Dear Dr. Roach: For teens, does wearing headphones with music playing while sleeping affect the quality of their sleep? Also, does listening to music while studying impact the quality of studying?
Dear S.W.: The effect of music on sleep has been studied several times, but most studies have looked at classical or soothing music. In most of the trials I read, music at bedtime improved the quality and duration of sleep. If your teens are anything like my teens were, however, classical or soft music is unlikely to be their choice.
Also, the trials did not examine the effect of headphones, which may alter the different head positions people use when falling asleep.
As far as the studying question goes, there clearly are differences among people. However, in several studies that included school-aged children, adolescents and young adults, studying in silence led to better reading comprehension compared with a noisy room, highly arousing music (such as heavy metal) or less arousing music (pop vocal music).
However, those listening to “low arousal” music had better scores than those listening to noise. People listening to highly arousing music scored worst in reading comprehension and reaction time.
Many people feel they study best with music. Some researchers have found that music that is well-known and doesn’t demand much attention is least likely to interfere with learning.
Dear Dr. Roach: I am a 76-year-old woman in reasonably good health. Recently, I had a routine colonoscopy that resulted in the diagnosis of mild diverticulitis. The oncologist didn’t seem concerned and advised a follow-up colonoscopy in five years. Can you tell me about the cause, care and treatment of this condition?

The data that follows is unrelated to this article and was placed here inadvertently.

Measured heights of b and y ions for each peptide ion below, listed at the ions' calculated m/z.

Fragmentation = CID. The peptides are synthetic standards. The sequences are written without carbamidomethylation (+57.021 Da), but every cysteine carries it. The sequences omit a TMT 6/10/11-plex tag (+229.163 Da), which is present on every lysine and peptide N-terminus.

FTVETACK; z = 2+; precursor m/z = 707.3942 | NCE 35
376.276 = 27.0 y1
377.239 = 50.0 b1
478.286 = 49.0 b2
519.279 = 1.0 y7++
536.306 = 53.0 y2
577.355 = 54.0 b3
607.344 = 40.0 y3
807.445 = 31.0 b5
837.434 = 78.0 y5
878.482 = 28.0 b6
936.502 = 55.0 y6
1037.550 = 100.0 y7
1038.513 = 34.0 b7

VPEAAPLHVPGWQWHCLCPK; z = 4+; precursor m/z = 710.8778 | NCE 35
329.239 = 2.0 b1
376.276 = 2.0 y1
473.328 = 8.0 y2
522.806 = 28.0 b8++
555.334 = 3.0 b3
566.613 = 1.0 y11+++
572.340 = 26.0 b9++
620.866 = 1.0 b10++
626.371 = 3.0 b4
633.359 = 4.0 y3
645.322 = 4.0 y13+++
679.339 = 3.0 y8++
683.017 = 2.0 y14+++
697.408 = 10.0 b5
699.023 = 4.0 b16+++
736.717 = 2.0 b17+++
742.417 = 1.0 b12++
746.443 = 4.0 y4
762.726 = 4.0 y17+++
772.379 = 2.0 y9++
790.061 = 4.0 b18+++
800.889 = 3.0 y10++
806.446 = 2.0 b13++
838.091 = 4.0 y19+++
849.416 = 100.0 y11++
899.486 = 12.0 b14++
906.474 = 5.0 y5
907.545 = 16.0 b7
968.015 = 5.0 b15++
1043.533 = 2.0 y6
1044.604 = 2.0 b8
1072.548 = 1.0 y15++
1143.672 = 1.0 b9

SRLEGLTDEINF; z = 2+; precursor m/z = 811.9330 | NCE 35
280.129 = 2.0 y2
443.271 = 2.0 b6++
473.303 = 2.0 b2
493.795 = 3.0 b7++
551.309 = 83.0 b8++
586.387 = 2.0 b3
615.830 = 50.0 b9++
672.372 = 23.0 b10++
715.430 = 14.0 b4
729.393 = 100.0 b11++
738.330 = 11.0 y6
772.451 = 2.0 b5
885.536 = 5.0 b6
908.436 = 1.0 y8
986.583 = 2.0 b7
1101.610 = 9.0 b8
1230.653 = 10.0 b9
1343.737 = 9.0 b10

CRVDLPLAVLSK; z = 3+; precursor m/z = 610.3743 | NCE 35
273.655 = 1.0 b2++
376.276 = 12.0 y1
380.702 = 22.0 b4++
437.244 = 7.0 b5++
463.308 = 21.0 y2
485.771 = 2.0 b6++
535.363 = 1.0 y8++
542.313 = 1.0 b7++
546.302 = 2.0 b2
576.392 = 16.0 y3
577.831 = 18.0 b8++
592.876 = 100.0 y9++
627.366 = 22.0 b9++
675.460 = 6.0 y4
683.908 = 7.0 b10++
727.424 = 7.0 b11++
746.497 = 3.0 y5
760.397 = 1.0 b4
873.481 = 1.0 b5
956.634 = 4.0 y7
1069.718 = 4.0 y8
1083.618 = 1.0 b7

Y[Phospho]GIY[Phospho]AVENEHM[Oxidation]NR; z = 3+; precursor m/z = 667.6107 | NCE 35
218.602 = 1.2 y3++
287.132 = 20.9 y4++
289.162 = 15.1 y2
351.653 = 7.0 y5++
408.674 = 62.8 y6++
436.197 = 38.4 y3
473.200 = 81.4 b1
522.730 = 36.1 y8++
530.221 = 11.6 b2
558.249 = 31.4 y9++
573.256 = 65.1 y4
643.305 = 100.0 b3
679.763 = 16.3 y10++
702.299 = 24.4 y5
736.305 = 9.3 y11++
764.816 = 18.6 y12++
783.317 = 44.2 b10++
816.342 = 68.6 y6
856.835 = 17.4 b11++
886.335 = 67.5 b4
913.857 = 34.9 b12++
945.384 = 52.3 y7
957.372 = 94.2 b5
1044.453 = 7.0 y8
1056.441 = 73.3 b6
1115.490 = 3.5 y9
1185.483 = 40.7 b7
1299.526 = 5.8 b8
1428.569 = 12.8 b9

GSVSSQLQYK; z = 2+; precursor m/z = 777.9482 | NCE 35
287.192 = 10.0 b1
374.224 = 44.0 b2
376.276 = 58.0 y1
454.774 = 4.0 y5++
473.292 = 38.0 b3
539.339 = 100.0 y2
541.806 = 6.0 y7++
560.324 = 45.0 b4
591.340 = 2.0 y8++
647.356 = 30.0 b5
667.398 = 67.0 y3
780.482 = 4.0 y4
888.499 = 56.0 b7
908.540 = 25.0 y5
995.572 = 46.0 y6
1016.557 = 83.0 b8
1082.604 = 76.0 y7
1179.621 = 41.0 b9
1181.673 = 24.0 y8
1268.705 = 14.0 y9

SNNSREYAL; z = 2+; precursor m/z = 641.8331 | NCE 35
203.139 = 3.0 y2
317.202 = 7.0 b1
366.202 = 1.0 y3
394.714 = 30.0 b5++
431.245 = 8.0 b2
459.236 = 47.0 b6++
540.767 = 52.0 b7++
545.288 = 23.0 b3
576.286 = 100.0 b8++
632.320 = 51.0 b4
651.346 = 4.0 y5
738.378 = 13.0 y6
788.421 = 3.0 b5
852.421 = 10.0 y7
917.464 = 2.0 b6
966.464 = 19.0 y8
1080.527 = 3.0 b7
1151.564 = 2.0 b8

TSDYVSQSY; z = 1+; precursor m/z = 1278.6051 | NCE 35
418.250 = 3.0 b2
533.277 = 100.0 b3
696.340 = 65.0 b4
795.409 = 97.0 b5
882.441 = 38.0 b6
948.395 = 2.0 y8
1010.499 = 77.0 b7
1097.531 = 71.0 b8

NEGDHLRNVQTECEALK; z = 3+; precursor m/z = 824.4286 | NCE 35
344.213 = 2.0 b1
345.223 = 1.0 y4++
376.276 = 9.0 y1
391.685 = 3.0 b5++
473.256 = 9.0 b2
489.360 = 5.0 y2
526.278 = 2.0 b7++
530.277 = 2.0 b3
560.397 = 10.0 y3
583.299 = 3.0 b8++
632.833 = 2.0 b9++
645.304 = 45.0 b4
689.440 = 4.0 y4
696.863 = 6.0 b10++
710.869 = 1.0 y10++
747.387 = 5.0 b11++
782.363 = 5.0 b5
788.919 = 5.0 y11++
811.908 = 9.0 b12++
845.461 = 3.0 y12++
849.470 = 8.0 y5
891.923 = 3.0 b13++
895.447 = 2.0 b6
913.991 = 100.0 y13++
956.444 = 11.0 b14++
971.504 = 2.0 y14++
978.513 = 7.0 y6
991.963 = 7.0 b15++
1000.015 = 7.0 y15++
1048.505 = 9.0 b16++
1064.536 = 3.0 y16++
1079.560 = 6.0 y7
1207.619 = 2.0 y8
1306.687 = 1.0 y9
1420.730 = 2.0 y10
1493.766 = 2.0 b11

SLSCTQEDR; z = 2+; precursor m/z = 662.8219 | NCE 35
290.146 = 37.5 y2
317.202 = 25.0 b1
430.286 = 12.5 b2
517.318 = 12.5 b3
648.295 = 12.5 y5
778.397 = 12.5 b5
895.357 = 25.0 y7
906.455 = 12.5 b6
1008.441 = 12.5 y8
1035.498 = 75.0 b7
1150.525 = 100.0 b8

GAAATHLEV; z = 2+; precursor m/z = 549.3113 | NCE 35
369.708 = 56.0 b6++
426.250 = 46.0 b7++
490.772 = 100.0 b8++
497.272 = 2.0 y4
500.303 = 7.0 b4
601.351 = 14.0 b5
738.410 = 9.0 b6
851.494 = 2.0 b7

Dear D.H.: I suspect you had diverticulosis rather than diverticulitis (the two often are confused). Diverticula are small pouches in the wall of the colon. Just having them is called diverticulosis; however, they can become infected and inflamed, in which case you would have diverticulitis. Diverticulitis usually causes abdominal pain and often fever.
The oncologist isn’t concerned because these do not lead to cancer. But it’s still good to know about them, since diverticulosis puts you at risk not only for diverticulitis (usually treated with antibiotics, but recurrent severe cases may benefit from surgery), but also bleeding.
Diverticulosis is thought to arise from having high pressure in the colon. Constipation, with its attendant straining for a bowel movement, is a known cause of diverticulosis. Interestingly, higher toilets increase colon pressure during defecation, and there is a trend to make toilets lower.
A high-fiber diet tends to reduce constipation and straining, and it reduces complications of diverticulosis (and might prevent them in the first place). Nuts and seeds, which have long been forbidden to people with this condition by their doctors, turn out to be a rare cause for an attack of diverticulitis.
Email questions to ToYourGoodHealth@med.cornell.edu.